By: Matthew Warnock
When I was first turned on to South African guitarist Derek Gripper, to be honest I didn’t know what to expect. Was the music going to be African in nature, or featured a more American background? I had read that Gripper studied in India, so was his music going to follow the Raga and Indian classical music tradition? He has acknowledged the influence of Brazilian composers and performers such as Villa-Lobos and Egberto Gismonti, and so would these influences come out in Gripper’s writing? The answer to all of these questions, as I was to find out, was yes.
A multi-faceted writer and performer, Gripper draws influence from the rich history of African, Indian, Brazilian, and to a lesser extent, American music. By bringing together musical influences from these varied geographical locations, Gripper has been able to showcase the beauty that each country has made to the global music zeitgeist, while at the same time inserting his own unique approach to the guitar and composition in a way that defies categorization. Gripper’s personalized voice on the guitar comes out to the fullest on his latest recording, The Sound of Water, a collection of tracks written by the South African guitarist, as well as arrangements of works by Villa-Lobos and Gismonti.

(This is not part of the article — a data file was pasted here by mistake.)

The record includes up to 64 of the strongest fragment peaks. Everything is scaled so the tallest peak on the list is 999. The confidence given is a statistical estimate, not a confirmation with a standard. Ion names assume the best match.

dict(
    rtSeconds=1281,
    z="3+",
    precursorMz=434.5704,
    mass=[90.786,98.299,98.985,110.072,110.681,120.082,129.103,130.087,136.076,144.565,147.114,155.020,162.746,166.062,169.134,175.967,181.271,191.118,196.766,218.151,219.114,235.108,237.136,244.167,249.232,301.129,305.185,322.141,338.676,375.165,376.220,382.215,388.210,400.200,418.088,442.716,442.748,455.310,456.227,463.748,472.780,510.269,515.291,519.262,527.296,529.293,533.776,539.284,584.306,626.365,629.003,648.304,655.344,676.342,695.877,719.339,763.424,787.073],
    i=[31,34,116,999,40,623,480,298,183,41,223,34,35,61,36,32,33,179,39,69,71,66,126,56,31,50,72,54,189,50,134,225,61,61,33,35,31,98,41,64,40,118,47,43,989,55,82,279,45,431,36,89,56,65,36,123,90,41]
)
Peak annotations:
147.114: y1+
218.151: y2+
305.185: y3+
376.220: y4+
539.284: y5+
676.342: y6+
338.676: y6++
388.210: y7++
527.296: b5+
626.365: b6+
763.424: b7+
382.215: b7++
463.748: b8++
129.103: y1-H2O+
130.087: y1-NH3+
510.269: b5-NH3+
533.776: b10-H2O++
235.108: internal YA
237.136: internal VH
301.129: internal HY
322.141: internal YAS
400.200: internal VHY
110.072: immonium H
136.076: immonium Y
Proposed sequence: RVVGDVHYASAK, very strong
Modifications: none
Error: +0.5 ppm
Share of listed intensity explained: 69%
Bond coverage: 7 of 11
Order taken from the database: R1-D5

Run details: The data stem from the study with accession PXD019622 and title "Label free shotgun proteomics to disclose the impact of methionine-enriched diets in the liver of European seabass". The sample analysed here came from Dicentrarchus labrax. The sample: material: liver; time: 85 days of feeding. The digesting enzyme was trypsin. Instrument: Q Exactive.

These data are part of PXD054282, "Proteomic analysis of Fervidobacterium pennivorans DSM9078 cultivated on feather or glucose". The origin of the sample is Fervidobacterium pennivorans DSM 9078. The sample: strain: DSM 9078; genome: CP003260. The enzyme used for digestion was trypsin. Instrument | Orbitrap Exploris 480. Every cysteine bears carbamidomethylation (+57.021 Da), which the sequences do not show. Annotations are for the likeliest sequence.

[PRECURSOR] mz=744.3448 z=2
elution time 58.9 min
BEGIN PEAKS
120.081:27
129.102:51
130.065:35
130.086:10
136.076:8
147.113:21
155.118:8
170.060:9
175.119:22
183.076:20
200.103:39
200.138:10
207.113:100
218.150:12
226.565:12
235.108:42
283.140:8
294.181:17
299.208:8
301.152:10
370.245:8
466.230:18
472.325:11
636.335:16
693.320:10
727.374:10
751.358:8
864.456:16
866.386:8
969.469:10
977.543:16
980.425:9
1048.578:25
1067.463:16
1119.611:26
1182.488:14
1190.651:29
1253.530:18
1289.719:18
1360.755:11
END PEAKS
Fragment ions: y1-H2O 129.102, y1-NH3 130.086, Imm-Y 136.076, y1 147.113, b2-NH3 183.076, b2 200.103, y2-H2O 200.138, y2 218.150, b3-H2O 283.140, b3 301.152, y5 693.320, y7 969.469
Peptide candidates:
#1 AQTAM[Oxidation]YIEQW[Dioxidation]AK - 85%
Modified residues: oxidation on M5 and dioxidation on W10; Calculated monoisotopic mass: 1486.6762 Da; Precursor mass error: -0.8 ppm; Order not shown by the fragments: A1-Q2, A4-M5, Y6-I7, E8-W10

One of the things that allows Gripper to stand out against the crowd of modern guitarists, are the vast array of sounds that he can draw from the instrument. Using altered tunings, non-traditional techniques and percussive sounds, Gripper is able to transcend the instrument with his performances. The guitar becomes the vehicle for his artistic output, but it is not the centerpiece, the music itself is. One could easily imaging arrangements such as “Dance of the Heads,” written by Gismonti, working as an orchestral piece and be just as energetic and successful as they are on the guitar. Not to take away from Gripper’s ability on the instrument, which is absolutely world-class, but his voice is so personal, so unique, that it leaps from the speakers and goes beyond the instrument itself.
Gripper also brings a huge amount of intensity and emotional energy to his playing. There is never a note wasted or phrase played that isn’t carefully sculpted to bring out the artist’s full emotional intent for that moment in time. Pieces such as “Copenhagen,” written by Gripper, are great examples of this approach. There are moments where the guitarist uses loud volumes to drive the energy forward, yet this isn’t always the case. There are moments of great intensity where the volume drops down and the tone, timber and notes/harmony take over to bring the level of energy to the next level. Regardless of how he achieves it, Gripper’s music is full of an energy and drive that is contagious, and that will remain with the listener long after the music has faded from the speakers.
Sound of Water is a remarkable record by Gripper that showcases his extraordinary abilities as a composer, arranger and performer. With such a strong release, it is only a matter of time before Gripper becomes recognized across the globe for his contributions to modern guitar performance and composition.